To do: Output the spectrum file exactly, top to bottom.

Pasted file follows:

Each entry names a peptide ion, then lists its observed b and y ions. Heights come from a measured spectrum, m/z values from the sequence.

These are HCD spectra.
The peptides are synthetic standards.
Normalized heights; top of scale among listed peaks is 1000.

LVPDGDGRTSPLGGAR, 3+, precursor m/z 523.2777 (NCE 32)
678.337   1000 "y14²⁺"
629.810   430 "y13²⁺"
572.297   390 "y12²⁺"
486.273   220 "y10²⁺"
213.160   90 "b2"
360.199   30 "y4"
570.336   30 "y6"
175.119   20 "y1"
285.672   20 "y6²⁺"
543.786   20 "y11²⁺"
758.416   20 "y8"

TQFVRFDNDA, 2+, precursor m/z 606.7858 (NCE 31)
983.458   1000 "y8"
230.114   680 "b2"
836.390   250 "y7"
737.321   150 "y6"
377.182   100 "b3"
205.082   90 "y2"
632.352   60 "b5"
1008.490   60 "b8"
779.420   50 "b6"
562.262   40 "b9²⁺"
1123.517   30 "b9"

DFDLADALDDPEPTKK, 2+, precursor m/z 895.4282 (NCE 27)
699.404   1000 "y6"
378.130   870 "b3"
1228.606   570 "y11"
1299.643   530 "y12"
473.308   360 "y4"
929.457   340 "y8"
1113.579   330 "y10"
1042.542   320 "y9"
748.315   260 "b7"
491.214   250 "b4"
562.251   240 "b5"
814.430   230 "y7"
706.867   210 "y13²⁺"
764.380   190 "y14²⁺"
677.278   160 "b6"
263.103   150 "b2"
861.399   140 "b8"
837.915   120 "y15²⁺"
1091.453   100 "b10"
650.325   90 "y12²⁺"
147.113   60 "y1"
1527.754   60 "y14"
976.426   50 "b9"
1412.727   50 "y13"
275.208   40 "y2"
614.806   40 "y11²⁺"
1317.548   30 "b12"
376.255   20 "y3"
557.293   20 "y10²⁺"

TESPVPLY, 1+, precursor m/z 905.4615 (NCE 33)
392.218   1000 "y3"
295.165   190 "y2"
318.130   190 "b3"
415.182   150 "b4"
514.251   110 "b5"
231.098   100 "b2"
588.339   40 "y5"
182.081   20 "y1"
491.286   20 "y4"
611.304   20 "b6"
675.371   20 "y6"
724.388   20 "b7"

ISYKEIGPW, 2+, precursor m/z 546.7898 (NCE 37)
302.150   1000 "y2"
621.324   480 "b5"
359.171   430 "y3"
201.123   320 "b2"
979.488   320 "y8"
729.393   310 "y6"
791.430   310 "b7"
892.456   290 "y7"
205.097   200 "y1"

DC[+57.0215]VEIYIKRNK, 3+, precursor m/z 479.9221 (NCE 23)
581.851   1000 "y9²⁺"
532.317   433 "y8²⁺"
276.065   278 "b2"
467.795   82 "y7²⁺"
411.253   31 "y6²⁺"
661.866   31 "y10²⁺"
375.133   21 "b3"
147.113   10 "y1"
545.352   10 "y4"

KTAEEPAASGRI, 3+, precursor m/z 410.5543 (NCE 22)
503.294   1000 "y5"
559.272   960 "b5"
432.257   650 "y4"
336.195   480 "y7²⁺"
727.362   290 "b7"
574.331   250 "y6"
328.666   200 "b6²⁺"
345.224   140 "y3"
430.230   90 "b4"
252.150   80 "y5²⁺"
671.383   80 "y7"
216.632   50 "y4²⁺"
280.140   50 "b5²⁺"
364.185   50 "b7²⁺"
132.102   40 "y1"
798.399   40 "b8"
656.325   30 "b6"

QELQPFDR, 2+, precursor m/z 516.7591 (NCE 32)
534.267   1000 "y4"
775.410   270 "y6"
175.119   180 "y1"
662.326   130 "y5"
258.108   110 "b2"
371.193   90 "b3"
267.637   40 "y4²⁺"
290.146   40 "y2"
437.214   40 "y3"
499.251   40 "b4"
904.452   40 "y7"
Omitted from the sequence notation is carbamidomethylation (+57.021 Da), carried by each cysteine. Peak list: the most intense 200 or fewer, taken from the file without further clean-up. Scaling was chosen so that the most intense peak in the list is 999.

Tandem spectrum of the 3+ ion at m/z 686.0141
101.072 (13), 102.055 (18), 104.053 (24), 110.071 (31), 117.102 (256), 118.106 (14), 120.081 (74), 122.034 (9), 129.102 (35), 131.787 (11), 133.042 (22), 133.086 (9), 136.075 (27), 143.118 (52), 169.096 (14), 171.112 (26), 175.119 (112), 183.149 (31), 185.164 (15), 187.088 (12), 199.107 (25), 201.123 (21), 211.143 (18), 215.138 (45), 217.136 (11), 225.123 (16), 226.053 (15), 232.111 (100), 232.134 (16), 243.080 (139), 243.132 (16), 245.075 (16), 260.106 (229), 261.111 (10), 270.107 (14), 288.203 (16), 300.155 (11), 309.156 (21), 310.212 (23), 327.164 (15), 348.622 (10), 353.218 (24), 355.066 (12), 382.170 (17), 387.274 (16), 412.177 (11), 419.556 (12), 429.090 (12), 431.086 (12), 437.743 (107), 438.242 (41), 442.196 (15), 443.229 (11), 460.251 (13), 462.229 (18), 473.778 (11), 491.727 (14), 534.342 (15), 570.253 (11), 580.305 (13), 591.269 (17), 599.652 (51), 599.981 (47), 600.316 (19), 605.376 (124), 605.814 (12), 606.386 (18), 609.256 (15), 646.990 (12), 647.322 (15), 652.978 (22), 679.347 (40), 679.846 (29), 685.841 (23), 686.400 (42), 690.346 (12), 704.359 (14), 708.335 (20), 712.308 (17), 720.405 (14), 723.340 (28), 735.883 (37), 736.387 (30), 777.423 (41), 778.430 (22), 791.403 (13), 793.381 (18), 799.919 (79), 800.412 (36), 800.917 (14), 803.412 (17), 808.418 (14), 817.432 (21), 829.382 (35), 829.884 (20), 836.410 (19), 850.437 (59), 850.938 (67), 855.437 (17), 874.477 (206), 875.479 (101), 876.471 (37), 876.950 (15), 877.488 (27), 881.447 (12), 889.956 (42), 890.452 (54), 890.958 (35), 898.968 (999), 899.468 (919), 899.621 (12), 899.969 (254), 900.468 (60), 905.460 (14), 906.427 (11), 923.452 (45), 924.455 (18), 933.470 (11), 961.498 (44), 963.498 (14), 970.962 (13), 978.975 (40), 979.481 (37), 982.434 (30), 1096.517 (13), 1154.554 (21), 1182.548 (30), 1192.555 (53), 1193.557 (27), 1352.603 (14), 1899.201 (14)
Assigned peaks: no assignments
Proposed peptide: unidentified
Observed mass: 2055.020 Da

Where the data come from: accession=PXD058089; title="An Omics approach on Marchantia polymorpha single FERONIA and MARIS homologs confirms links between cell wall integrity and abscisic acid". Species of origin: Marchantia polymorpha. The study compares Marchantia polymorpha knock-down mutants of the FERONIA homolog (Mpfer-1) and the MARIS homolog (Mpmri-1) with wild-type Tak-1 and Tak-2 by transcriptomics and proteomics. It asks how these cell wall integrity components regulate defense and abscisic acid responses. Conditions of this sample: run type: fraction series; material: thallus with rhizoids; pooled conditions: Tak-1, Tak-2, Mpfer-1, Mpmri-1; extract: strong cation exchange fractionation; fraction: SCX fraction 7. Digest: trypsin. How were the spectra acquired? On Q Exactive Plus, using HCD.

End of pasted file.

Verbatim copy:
Each entry names a peptide ion, then lists its observed b and y ions. Heights come from a measured spectrum, m/z values from the sequence.

These are HCD spectra.
The peptides are synthetic standards.
Normalized heights; top of scale among listed peaks is 1000.

LVPDGDGRTSPLGGAR, 3+, precursor m/z 523.2777 (NCE 32)
678.337   1000 "y14²⁺"
629.810   430 "y13²⁺"
572.297   390 "y12²⁺"
486.273   220 "y10²⁺"
213.160   90 "b2"
360.199   30 "y4"
570.336   30 "y6"
175.119   20 "y1"
285.672   20 "y6²⁺"
543.786   20 "y11²⁺"
758.416   20 "y8"

TQFVRFDNDA, 2+, precursor m/z 606.7858 (NCE 31)
983.458   1000 "y8"
230.114   680 "b2"
836.390   250 "y7"
737.321   150 "y6"
377.182   100 "b3"
205.082   90 "y2"
632.352   60 "b5"
1008.490   60 "b8"
779.420   50 "b6"
562.262   40 "b9²⁺"
1123.517   30 "b9"

DFDLADALDDPEPTKK, 2+, precursor m/z 895.4282 (NCE 27)
699.404   1000 "y6"
378.130   870 "b3"
1228.606   570 "y11"
1299.643   530 "y12"
473.308   360 "y4"
929.457   340 "y8"
1113.579   330 "y10"
1042.542   320 "y9"
748.315   260 "b7"
491.214   250 "b4"
562.251   240 "b5"
814.430   230 "y7"
706.867   210 "y13²⁺"
764.380   190 "y14²⁺"
677.278   160 "b6"
263.103   150 "b2"
861.399   140 "b8"
837.915   120 "y15²⁺"
1091.453   100 "b10"
650.325   90 "y12²⁺"
147.113   60 "y1"
1527.754   60 "y14"
976.426   50 "b9"
1412.727   50 "y13"
275.208   40 "y2"
614.806   40 "y11²⁺"
1317.548   30 "b12"
376.255   20 "y3"
557.293   20 "y10²⁺"

TESPVPLY, 1+, precursor m/z 905.4615 (NCE 33)
392.218   1000 "y3"
295.165   190 "y2"
318.130   190 "b3"
415.182   150 "b4"
514.251   110 "b5"
231.098   100 "b2"
588.339   40 "y5"
182.081   20 "y1"
491.286   20 "y4"
611.304   20 "b6"
675.371   20 "y6"
724.388   20 "b7"

ISYKEIGPW, 2+, precursor m/z 546.7898 (NCE 37)
302.150   1000 "y2"
621.324   480 "b5"
359.171   430 "y3"
201.123   320 "b2"
979.488   320 "y8"
729.393   310 "y6"
791.430   310 "b7"
892.456   290 "y7"
205.097   200 "y1"

DC[+57.0215]VEIYIKRNK, 3+, precursor m/z 479.9221 (NCE 23)
581.851   1000 "y9²⁺"
532.317   433 "y8²⁺"
276.065   278 "b2"
467.795   82 "y7²⁺"
411.253   31 "y6²⁺"
661.866   31 "y10²⁺"
375.133   21 "b3"
147.113   10 "y1"
545.352   10 "y4"

KTAEEPAASGRI, 3+, precursor m/z 410.5543 (NCE 22)
503.294   1000 "y5"
559.272   960 "b5"
432.257   650 "y4"
336.195   480 "y7²⁺"
727.362   290 "b7"
574.331   250 "y6"
328.666   200 "b6²⁺"
345.224   140 "y3"
430.230   90 "b4"
252.150   80 "y5²⁺"
671.383   80 "y7"
216.632   50 "y4²⁺"
280.140   50 "b5²⁺"
364.185   50 "b7²⁺"
132.102   40 "y1"
798.399   40 "b8"
656.325   30 "b6"

QELQPFDR, 2+, precursor m/z 516.7591 (NCE 32)
534.267   1000 "y4"
775.410   270 "y6"
175.119   180 "y1"
662.326   130 "y5"
258.108   110 "b2"
371.193   90 "b3"
267.637   40 "y4²⁺"
290.146   40 "y2"
437.214   40 "y3"
499.251   40 "b4"
904.452   40 "y7"
Omitted from the sequence notation is carbamidomethylation (+57.021 Da), carried by each cysteine. Peak list: the most intense 200 or fewer, taken from the file without further clean-up. Scaling was chosen so that the most intense peak in the list is 999.

Tandem spectrum of the 3+ ion at m/z 686.0141
101.072 (13), 102.055 (18), 104.053 (24), 110.071 (31), 117.102 (256), 118.106 (14), 120.081 (74), 122.034 (9), 129.102 (35), 131.787 (11), 133.042 (22), 133.086 (9), 136.075 (27), 143.118 (52), 169.096 (14), 171.112 (26), 175.119 (112), 183.149 (31), 185.164 (15), 187.088 (12), 199.107 (25), 201.123 (21), 211.143 (18), 215.138 (45), 217.136 (11), 225.123 (16), 226.053 (15), 232.111 (100), 232.134 (16), 243.080 (139), 243.132 (16), 245.075 (16), 260.106 (229), 261.111 (10), 270.107 (14), 288.203 (16), 300.155 (11), 309.156 (21), 310.212 (23), 327.164 (15), 348.622 (10), 353.218 (24), 355.066 (12), 382.170 (17), 387.274 (16), 412.177 (11), 419.556 (12), 429.090 (12), 431.086 (12), 437.743 (107), 438.242 (41), 442.196 (15), 443.229 (11), 460.251 (13), 462.229 (18), 473.778 (11), 491.727 (14), 534.342 (15), 570.253 (11), 580.305 (13), 591.269 (17), 599.652 (51), 599.981 (47), 600.316 (19), 605.376 (124), 605.814 (12), 606.386 (18), 609.256 (15), 646.990 (12), 647.322 (15), 652.978 (22), 679.347 (40), 679.846 (29), 685.841 (23), 686.400 (42), 690.346 (12), 704.359 (14), 708.335 (20), 712.308 (17), 720.405 (14), 723.340 (28), 735.883 (37), 736.387 (30), 777.423 (41), 778.430 (22), 791.403 (13), 793.381 (18), 799.919 (79), 800.412 (36), 800.917 (14), 803.412 (17), 808.418 (14), 817.432 (21), 829.382 (35), 829.884 (20), 836.410 (19), 850.437 (59), 850.938 (67), 855.437 (17), 874.477 (206), 875.479 (101), 876.471 (37), 876.950 (15), 877.488 (27), 881.447 (12), 889.956 (42), 890.452 (54), 890.958 (35), 898.968 (999), 899.468 (919), 899.621 (12), 899.969 (254), 900.468 (60), 905.460 (14), 906.427 (11), 923.452 (45), 924.455 (18), 933.470 (11), 961.498 (44), 963.498 (14), 970.962 (13), 978.975 (40), 979.481 (37), 982.434 (30), 1096.517 (13), 1154.554 (21), 1182.548 (30), 1192.555 (53), 1193.557 (27), 1352.603 (14), 1899.201 (14)
Assigned peaks: no assignments
Proposed peptide: unidentified
Observed mass: 2055.020 Da

Where the data come from: accession=PXD058089; title="An Omics approach on Marchantia polymorpha single FERONIA and MARIS homologs confirms links between cell wall integrity and abscisic acid". Species of origin: Marchantia polymorpha. The study compares Marchantia polymorpha knock-down mutants of the FERONIA homolog (Mpfer-1) and the MARIS homolog (Mpmri-1) with wild-type Tak-1 and Tak-2 by transcriptomics and proteomics. It asks how these cell wall integrity components regulate defense and abscisic acid responses. Conditions of this sample: run type: fraction series; material: thallus with rhizoids; pooled conditions: Tak-1, Tak-2, Mpfer-1, Mpmri-1; extract: strong cation exchange fractionation; fraction: SCX fraction 7. Digest: trypsin. How were the spectra acquired? On Q Exactive Plus, using HCD.